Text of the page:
5-aminoimidazole-4-carboxamide-1-beta-4-ribofuranoside attenuates experimental autoimmune encephalomyelitis via modulation of endothelial–monocyte interaction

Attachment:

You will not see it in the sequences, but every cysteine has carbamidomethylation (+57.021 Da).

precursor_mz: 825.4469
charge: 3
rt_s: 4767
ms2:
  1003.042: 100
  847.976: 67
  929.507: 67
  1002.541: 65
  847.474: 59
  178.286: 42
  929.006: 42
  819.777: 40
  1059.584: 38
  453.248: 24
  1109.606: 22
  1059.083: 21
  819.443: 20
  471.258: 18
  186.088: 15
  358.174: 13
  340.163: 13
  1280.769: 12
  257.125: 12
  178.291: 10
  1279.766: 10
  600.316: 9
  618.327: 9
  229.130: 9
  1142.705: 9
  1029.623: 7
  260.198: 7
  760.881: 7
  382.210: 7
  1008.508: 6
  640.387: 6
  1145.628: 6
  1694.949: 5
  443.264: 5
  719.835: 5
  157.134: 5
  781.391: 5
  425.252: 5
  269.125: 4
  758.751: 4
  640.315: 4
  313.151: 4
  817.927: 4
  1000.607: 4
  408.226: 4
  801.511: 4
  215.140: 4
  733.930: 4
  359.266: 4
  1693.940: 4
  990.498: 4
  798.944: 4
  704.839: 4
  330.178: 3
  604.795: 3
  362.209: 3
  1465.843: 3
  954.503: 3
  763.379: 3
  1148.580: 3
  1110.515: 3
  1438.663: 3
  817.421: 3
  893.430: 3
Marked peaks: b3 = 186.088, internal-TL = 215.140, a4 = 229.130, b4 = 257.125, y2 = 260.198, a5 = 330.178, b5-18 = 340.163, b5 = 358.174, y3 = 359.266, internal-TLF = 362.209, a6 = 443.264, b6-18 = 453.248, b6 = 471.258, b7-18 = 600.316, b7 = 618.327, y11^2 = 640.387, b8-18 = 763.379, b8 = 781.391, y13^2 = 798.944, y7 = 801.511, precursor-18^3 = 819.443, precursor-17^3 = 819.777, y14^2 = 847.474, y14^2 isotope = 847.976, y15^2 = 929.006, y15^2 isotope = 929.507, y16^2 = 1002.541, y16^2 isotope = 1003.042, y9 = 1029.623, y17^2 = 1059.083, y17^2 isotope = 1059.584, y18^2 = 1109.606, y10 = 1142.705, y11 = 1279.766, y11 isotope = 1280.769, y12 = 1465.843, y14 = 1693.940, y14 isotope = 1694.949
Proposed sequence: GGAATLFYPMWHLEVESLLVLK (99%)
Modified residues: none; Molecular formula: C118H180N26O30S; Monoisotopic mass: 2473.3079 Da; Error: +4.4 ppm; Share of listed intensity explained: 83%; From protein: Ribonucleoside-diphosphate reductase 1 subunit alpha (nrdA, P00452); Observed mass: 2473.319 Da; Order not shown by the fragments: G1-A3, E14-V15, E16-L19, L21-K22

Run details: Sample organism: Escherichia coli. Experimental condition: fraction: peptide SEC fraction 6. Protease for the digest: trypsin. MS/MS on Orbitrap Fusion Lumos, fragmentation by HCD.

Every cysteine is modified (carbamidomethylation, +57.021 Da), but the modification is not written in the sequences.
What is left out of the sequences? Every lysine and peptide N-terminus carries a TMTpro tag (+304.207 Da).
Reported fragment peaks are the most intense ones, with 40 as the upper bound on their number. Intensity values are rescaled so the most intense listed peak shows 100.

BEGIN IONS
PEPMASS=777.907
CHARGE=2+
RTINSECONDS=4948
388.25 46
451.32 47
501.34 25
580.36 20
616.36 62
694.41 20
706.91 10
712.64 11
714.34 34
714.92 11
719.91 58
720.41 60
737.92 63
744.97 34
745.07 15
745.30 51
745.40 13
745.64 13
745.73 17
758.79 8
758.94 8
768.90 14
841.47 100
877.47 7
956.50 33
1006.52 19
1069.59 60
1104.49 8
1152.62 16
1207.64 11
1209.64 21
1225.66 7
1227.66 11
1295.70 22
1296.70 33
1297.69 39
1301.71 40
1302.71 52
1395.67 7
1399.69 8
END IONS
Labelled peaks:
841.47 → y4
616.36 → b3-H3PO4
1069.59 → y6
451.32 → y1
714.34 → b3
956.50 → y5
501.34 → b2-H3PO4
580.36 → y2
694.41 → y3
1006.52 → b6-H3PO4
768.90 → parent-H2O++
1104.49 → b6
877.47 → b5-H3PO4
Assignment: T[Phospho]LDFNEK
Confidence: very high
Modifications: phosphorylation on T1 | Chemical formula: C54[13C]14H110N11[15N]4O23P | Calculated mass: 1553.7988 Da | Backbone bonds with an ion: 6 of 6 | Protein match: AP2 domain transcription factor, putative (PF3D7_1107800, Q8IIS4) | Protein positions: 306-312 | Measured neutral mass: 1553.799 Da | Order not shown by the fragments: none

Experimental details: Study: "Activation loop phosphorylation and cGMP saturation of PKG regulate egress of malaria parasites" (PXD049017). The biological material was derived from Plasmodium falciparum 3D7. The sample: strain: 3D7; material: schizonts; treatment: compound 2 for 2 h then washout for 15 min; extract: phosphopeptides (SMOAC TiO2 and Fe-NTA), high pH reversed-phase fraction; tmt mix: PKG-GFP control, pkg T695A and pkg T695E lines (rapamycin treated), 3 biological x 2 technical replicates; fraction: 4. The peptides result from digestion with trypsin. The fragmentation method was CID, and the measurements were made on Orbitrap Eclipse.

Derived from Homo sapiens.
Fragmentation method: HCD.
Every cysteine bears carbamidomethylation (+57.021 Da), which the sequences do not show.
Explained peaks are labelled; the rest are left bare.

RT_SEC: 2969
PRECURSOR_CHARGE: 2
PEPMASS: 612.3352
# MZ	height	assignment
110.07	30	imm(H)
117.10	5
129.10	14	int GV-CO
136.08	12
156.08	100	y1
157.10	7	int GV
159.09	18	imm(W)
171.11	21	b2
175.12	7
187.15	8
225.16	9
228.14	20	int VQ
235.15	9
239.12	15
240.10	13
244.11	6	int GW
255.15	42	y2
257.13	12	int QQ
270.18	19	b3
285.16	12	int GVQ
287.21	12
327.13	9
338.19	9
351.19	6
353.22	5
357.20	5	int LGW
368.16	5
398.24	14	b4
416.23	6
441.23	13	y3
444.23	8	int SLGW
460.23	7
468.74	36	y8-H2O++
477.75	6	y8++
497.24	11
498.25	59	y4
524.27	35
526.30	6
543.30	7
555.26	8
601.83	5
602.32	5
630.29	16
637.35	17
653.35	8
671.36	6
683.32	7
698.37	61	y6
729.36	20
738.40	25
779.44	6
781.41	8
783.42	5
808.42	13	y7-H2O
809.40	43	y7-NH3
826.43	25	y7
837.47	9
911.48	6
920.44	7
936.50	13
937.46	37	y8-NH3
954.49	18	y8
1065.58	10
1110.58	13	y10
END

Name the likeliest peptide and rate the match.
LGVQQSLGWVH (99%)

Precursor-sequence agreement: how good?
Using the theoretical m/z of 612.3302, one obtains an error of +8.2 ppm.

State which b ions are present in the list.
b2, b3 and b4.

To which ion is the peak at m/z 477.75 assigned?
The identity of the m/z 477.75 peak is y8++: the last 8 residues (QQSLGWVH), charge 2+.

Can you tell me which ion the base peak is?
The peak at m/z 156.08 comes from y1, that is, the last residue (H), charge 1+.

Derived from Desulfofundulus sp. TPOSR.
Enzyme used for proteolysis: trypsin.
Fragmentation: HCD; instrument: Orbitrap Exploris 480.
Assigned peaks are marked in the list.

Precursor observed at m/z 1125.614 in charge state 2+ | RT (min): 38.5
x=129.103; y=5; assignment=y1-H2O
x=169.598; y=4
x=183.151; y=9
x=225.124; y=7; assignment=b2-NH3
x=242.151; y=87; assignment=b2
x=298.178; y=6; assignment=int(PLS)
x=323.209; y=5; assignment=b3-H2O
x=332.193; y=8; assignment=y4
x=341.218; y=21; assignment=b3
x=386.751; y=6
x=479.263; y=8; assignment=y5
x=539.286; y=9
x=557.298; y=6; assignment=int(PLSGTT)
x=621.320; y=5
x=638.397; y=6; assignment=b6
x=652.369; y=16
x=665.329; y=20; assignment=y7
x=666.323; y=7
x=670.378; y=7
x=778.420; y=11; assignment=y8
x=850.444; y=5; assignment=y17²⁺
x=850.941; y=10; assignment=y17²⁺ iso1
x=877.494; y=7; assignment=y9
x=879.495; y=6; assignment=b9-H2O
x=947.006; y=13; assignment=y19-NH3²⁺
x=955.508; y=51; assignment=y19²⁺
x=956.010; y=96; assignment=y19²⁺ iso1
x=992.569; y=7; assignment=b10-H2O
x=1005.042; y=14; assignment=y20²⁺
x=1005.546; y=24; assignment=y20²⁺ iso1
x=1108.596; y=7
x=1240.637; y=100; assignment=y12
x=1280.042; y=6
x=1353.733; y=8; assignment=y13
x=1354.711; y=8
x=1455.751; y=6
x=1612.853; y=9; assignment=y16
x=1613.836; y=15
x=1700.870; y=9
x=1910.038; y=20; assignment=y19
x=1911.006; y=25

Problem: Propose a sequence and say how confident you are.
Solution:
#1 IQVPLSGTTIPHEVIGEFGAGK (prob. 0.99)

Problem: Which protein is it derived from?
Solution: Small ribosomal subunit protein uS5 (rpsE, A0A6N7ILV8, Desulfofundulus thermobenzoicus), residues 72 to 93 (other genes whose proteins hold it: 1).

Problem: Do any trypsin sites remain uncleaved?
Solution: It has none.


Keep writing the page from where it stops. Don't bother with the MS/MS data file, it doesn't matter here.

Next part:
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Experimental autoimmune encephalomyelitis (EAE) is a model for studying multiple sclerosis (MS), a chronic demyelinating disorder of the CNS. 5-Aminoimidazole-4-carboxamide ribonucleoside (AICAR), an activator of AMP-activated protein kinase (AMPK), has been reported to show antiinflammatory and immunomodulatory effects in various models of inflammation. Recently, we have reported AICAR-mediated attenuation of active and passive EAE in mouse model [Nath et al. (2005) J. Immunol. 175:566–574]. Here we used a rat model of acute EAE to show antiinflammatory effects of AICAR after daily treatment starting at onset of the disease. By maintaining the blood–brain barrier (BBB), AICAR-administered animals showed lower clinical scores compared with untreated EAE animals. AICAR inhibited the infiltration of inflammatory cells across the BBB, resulting in lowered expression of proinflammatory mediators in the CNS and protection from severe demyelination. By using in vitro model of endothelial–leukocyte interaction, we showed that AICAR inhibited adhesion of monocytes to tumor necrosis factor-α-activated endothelial cells. One of the mechanisms of this action is through down-regulation of expression of endothelial cell adhesion molecules via modulation of nuclear factor κB activation. The data suggest that AICAR attenuates EAE progression by limiting infiltration of leukocytes across the BBB, thereby controlling the consequent inflammatory reaction in the CNS. © 2006 Wiley-Liss, Inc.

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